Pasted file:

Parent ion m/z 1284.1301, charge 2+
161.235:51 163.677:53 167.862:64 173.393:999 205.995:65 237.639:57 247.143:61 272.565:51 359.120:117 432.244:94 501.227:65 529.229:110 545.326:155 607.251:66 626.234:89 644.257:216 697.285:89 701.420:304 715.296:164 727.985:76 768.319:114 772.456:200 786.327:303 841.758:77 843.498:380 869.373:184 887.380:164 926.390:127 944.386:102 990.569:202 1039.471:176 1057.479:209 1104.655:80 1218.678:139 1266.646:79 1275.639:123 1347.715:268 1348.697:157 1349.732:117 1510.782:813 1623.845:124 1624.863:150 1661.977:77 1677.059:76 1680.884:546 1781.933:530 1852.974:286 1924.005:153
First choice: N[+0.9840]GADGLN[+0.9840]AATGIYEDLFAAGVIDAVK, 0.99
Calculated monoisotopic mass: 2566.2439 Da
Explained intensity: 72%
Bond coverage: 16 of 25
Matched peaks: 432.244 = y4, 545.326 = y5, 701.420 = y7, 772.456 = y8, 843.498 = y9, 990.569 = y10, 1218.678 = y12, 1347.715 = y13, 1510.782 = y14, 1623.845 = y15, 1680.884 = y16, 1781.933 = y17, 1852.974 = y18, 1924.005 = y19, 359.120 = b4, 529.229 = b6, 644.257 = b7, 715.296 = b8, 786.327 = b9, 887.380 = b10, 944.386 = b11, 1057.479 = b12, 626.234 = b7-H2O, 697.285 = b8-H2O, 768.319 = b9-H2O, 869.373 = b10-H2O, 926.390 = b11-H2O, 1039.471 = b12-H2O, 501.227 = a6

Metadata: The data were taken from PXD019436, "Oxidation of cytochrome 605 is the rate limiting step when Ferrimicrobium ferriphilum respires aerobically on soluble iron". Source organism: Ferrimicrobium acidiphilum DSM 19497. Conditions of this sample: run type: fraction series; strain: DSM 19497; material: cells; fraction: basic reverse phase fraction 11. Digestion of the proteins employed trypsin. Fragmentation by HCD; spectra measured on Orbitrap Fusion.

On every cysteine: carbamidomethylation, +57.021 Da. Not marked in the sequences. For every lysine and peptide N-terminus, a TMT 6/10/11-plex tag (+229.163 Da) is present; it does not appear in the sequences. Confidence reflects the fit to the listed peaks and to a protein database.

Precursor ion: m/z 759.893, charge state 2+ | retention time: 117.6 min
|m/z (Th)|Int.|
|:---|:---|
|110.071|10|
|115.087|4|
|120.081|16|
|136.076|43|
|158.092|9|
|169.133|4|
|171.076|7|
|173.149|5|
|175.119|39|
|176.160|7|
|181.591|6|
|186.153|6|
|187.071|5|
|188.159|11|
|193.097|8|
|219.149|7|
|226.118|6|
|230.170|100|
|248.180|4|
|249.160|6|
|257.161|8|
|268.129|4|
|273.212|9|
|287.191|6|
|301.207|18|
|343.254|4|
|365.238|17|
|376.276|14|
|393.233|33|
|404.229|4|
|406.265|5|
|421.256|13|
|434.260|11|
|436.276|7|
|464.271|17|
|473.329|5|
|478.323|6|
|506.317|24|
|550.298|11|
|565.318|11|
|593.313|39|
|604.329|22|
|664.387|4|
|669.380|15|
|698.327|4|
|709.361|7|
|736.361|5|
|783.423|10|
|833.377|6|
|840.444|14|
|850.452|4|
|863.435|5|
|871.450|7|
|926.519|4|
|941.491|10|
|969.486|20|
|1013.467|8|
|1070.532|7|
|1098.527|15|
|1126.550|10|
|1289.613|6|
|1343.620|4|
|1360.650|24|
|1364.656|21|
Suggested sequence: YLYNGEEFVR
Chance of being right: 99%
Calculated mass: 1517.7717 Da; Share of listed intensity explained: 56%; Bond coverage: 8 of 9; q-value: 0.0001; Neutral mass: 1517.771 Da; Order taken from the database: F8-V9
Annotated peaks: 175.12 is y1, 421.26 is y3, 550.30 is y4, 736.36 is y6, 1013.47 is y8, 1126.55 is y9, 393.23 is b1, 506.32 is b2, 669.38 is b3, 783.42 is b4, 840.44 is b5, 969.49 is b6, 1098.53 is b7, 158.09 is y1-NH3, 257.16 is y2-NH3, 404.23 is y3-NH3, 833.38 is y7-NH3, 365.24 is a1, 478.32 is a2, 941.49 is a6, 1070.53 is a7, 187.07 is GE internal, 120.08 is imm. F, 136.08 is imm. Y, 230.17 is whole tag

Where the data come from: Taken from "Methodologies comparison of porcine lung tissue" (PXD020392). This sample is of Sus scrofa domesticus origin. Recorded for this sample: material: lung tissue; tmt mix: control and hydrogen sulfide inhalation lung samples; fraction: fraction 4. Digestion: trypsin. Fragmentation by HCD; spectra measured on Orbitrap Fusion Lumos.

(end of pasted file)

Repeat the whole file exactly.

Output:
Parent ion m/z 1284.1301, charge 2+
161.235:51 163.677:53 167.862:64 173.393:999 205.995:65 237.639:57 247.143:61 272.565:51 359.120:117 432.244:94 501.227:65 529.229:110 545.326:155 607.251:66 626.234:89 644.257:216 697.285:89 701.420:304 715.296:164 727.985:76 768.319:114 772.456:200 786.327:303 841.758:77 843.498:380 869.373:184 887.380:164 926.390:127 944.386:102 990.569:202 1039.471:176 1057.479:209 1104.655:80 1218.678:139 1266.646:79 1275.639:123 1347.715:268 1348.697:157 1349.732:117 1510.782:813 1623.845:124 1624.863:150 1661.977:77 1677.059:76 1680.884:546 1781.933:530 1852.974:286 1924.005:153
First choice: N[+0.9840]GADGLN[+0.9840]AATGIYEDLFAAGVIDAVK, 0.99
Calculated monoisotopic mass: 2566.2439 Da
Explained intensity: 72%
Bond coverage: 16 of 25
Matched peaks: 432.244 = y4, 545.326 = y5, 701.420 = y7, 772.456 = y8, 843.498 = y9, 990.569 = y10, 1218.678 = y12, 1347.715 = y13, 1510.782 = y14, 1623.845 = y15, 1680.884 = y16, 1781.933 = y17, 1852.974 = y18, 1924.005 = y19, 359.120 = b4, 529.229 = b6, 644.257 = b7, 715.296 = b8, 786.327 = b9, 887.380 = b10, 944.386 = b11, 1057.479 = b12, 626.234 = b7-H2O, 697.285 = b8-H2O, 768.319 = b9-H2O, 869.373 = b10-H2O, 926.390 = b11-H2O, 1039.471 = b12-H2O, 501.227 = a6

Metadata: The data were taken from PXD019436, "Oxidation of cytochrome 605 is the rate limiting step when Ferrimicrobium ferriphilum respires aerobically on soluble iron". Source organism: Ferrimicrobium acidiphilum DSM 19497. Conditions of this sample: run type: fraction series; strain: DSM 19497; material: cells; fraction: basic reverse phase fraction 11. Digestion of the proteins employed trypsin. Fragmentation by HCD; spectra measured on Orbitrap Fusion.

On every cysteine: carbamidomethylation, +57.021 Da. Not marked in the sequences. For every lysine and peptide N-terminus, a TMT 6/10/11-plex tag (+229.163 Da) is present; it does not appear in the sequences. Confidence reflects the fit to the listed peaks and to a protein database.

Precursor ion: m/z 759.893, charge state 2+ | retention time: 117.6 min
|m/z (Th)|Int.|
|:---|:---|
|110.071|10|
|115.087|4|
|120.081|16|
|136.076|43|
|158.092|9|
|169.133|4|
|171.076|7|
|173.149|5|
|175.119|39|
|176.160|7|
|181.591|6|
|186.153|6|
|187.071|5|
|188.159|11|
|193.097|8|
|219.149|7|
|226.118|6|
|230.170|100|
|248.180|4|
|249.160|6|
|257.161|8|
|268.129|4|
|273.212|9|
|287.191|6|
|301.207|18|
|343.254|4|
|365.238|17|
|376.276|14|
|393.233|33|
|404.229|4|
|406.265|5|
|421.256|13|
|434.260|11|
|436.276|7|
|464.271|17|
|473.329|5|
|478.323|6|
|506.317|24|
|550.298|11|
|565.318|11|
|593.313|39|
|604.329|22|
|664.387|4|
|669.380|15|
|698.327|4|
|709.361|7|
|736.361|5|
|783.423|10|
|833.377|6|
|840.444|14|
|850.452|4|
|863.435|5|
|871.450|7|
|926.519|4|
|941.491|10|
|969.486|20|
|1013.467|8|
|1070.532|7|
|1098.527|15|
|1126.550|10|
|1289.613|6|
|1343.620|4|
|1360.650|24|
|1364.656|21|
Suggested sequence: YLYNGEEFVR
Chance of being right: 99%
Calculated mass: 1517.7717 Da; Share of listed intensity explained: 56%; Bond coverage: 8 of 9; q-value: 0.0001; Neutral mass: 1517.771 Da; Order taken from the database: F8-V9
Annotated peaks: 175.12 is y1, 421.26 is y3, 550.30 is y4, 736.36 is y6, 1013.47 is y8, 1126.55 is y9, 393.23 is b1, 506.32 is b2, 669.38 is b3, 783.42 is b4, 840.44 is b5, 969.49 is b6, 1098.53 is b7, 158.09 is y1-NH3, 257.16 is y2-NH3, 404.23 is y3-NH3, 833.38 is y7-NH3, 365.24 is a1, 478.32 is a2, 941.49 is a6, 1070.53 is a7, 187.07 is GE internal, 120.08 is imm. F, 136.08 is imm. Y, 230.17 is whole tag

Where the data come from: Taken from "Methodologies comparison of porcine lung tissue" (PXD020392). This sample is of Sus scrofa domesticus origin. Recorded for this sample: material: lung tissue; tmt mix: control and hydrogen sulfide inhalation lung samples; fraction: fraction 4. Digestion: trypsin. Fragmentation by HCD; spectra measured on Orbitrap Fusion Lumos.